Many, many congratulations to Ditton Dog Training Club on their 50th Anniversary, and for giving us another two-day competition to remember.
I was there for both days. On Saturday I competed, and on Sunday I stewarded.
Saturday was hot. An early arrival at the show, I was soon sheeted up, checked in, and ready to present myself promptly at 9.00 a.m. for a running order with Eric in the B ring under Denise Harrild. I’m not quite sure why I entered B – a moment of confident over ambition! Anyway, I trained as we are nowhere near ready, but we came out to nice comments particularly from experienced, higher-level handlers who had come to see the round and watched us do the heelwork and retrieve. I am often dismayed to read that people have less than positive experiences in and around the rings, perhaps I am naïve or too thick skinned, but I have always found the camaraderie of Obedience very positive.
I also trained A under Wendy Hanlon and worked Novice under Gill Winyard and, by my own yardstick, I was pleased with our work.
The infamous Dermott McSquirmott also worked Novice under Pat Burford and was not last. I was outraged, we are losing our edge, we fully expect to be unassailably last and we were usurped by ¾ of a point!
Sunday, I stewarded Ticket for the lady dogs for Linda Baldock. This was hugely good fun, and we had a cohort of lovely handlers and for the most part, from my perspective, it went smoothly. It’s sad that people baulk about volunteering. I always enjoy my stewarding and I work on the assumption that I am very unlikely to kill anyone or, worse still, their dog. If I make a mistake, I make it a policy to be quick to own up and apologise. Today I managed to get completely tongue tied in calling one turn for one handler finally spitting it just about in time, and there were two more minor blips all duly reported to the judge and deemed sufficiently immaterial to change anything in respect of the scores. If you judge, steward, scribe, or scoreboard you are giving up your time, you are only human, and shows cannot happen without volunteers. I work Novice and A, I’ve learned a lot as a steward and would commend anyone to be brave and have a go!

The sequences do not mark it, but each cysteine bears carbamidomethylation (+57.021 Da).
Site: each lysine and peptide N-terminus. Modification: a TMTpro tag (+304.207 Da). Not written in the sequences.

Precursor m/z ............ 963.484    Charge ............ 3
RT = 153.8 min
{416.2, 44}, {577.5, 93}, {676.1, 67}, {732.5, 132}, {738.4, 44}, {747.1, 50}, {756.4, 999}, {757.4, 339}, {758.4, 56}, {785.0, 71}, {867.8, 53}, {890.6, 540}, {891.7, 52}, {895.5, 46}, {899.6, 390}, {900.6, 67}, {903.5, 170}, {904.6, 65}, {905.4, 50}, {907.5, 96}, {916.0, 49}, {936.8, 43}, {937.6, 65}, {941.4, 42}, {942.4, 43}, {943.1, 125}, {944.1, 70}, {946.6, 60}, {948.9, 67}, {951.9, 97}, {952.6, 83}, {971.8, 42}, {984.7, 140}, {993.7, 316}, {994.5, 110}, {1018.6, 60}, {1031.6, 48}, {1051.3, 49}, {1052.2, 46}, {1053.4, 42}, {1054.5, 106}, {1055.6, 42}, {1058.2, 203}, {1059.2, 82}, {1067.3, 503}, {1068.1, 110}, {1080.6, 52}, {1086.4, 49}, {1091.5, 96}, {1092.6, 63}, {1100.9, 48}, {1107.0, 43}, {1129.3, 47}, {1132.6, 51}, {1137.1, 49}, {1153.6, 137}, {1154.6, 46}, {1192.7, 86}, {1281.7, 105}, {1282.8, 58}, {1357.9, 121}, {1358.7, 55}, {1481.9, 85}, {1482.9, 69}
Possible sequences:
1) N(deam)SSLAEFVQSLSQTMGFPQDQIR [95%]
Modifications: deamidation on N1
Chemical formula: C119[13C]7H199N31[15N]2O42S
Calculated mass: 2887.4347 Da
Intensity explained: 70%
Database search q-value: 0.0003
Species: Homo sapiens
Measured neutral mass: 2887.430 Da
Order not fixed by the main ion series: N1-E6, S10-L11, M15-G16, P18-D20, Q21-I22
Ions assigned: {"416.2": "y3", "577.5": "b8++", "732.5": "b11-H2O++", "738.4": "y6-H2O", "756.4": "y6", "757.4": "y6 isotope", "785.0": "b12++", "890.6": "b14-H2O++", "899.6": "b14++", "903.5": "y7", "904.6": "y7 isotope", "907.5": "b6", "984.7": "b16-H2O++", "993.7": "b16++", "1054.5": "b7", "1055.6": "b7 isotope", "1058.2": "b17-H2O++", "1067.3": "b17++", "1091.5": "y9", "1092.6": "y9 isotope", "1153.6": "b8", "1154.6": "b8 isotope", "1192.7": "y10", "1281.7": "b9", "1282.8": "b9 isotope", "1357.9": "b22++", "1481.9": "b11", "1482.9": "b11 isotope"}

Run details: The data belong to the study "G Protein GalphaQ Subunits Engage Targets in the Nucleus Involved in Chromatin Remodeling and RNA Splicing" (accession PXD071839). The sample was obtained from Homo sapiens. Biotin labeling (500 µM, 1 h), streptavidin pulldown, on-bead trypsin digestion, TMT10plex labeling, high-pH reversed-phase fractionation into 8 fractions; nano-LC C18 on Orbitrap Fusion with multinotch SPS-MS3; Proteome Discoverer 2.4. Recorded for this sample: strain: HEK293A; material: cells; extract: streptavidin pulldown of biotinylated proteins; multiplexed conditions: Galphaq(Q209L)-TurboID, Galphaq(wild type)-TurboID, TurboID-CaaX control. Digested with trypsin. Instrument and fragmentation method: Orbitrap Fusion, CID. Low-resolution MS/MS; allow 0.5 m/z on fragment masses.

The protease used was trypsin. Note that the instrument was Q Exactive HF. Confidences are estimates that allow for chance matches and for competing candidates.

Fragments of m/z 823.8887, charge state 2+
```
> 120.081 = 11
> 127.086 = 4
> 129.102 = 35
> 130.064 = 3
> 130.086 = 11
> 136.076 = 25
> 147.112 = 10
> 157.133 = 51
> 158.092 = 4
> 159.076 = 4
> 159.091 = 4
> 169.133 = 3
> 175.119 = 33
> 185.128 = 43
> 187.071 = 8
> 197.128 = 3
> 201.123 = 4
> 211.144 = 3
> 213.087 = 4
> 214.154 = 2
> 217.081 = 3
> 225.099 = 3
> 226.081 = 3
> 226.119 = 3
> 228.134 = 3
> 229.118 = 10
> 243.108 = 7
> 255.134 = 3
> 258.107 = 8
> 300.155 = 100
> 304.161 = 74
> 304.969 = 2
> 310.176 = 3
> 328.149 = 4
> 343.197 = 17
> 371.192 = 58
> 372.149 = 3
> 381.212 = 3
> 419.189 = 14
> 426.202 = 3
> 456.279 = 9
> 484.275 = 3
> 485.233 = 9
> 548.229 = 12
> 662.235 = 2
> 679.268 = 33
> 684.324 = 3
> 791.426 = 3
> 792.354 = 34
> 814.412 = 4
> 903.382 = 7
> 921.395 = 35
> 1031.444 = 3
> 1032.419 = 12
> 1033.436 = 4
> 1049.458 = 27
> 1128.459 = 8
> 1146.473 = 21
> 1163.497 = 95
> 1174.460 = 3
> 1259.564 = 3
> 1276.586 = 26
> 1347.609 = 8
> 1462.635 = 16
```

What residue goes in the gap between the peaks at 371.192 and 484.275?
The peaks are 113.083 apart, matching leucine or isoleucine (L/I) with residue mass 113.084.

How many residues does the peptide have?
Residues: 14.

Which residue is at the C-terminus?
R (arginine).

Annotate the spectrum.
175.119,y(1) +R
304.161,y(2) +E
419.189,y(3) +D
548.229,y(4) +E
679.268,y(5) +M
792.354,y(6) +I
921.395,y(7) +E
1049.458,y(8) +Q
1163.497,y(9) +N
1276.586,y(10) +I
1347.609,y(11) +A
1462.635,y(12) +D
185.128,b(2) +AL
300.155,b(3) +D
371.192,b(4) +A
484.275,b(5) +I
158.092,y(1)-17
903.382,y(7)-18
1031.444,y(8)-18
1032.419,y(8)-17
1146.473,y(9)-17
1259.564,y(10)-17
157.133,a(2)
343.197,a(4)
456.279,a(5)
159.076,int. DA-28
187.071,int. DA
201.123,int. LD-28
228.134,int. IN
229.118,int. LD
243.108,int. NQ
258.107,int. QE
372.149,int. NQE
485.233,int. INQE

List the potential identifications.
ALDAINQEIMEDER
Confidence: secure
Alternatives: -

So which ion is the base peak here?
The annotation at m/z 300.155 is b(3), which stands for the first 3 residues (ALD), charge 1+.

In general shows look after their volunteers, but Ditton really pushed the boat out for us today. A sit-down English breakfast to set us up for the day, a goody bag for the judging tent, roast chicken and all the trimmings followed by a dessert at lunch, and tea and cake for after judging. I need hardly eat for the next week! Plus, Ashford Rugby Club seems to have a cohort of good and cheerful cooks and helpers who deliver man sized portions with a smile! There were speeches at lunch to mark Ditton’s 50th anniversary, Barry Fitter’s retirement as a Ticket judge, and Linda Baldock’s first appearance as the same. All in all, it was quite a celebration, topped off in the afternoon by a fly past from the Red Arrows. Very fitting I thought.
As mentioned, this was Linda Baldock’s first ticket judging appointment and I must highlight the work that went in. The round was designed well in advance, laminated, and given to me to learn. On Saturday, armed with a can of white spray paint operated by Linda’s long-suffering husband, Nigel, we walked and walked and walked the round marking the ground for reference as we went. Maddie, our scribe, her equally long-suffering husband, Dave, and Nigel “worked” it so I could see the turns in action, and then Maddie’s dog was pressed into service, at the end of a long hot day, to work the round so we could get approximate timings. It really was an operation of military proportions. Finally, just to reinforce the thought and effort, the send-away markers flanked by angels were made by Nigel. The back markers represented Linda’s past working dogs – Jedi, Jessie, and Jay Jay now, sadly, over the Rainbow Bridge, and the front markers each represented a pet dog now, also, sadly no more. How poignant is that in terms of a story attaching to the ring? I was very impressed.
So, all in all, a really lovely, enjoyable weekend. Thank you, Ditton, for all the hard work. Here’s to the next 50 years!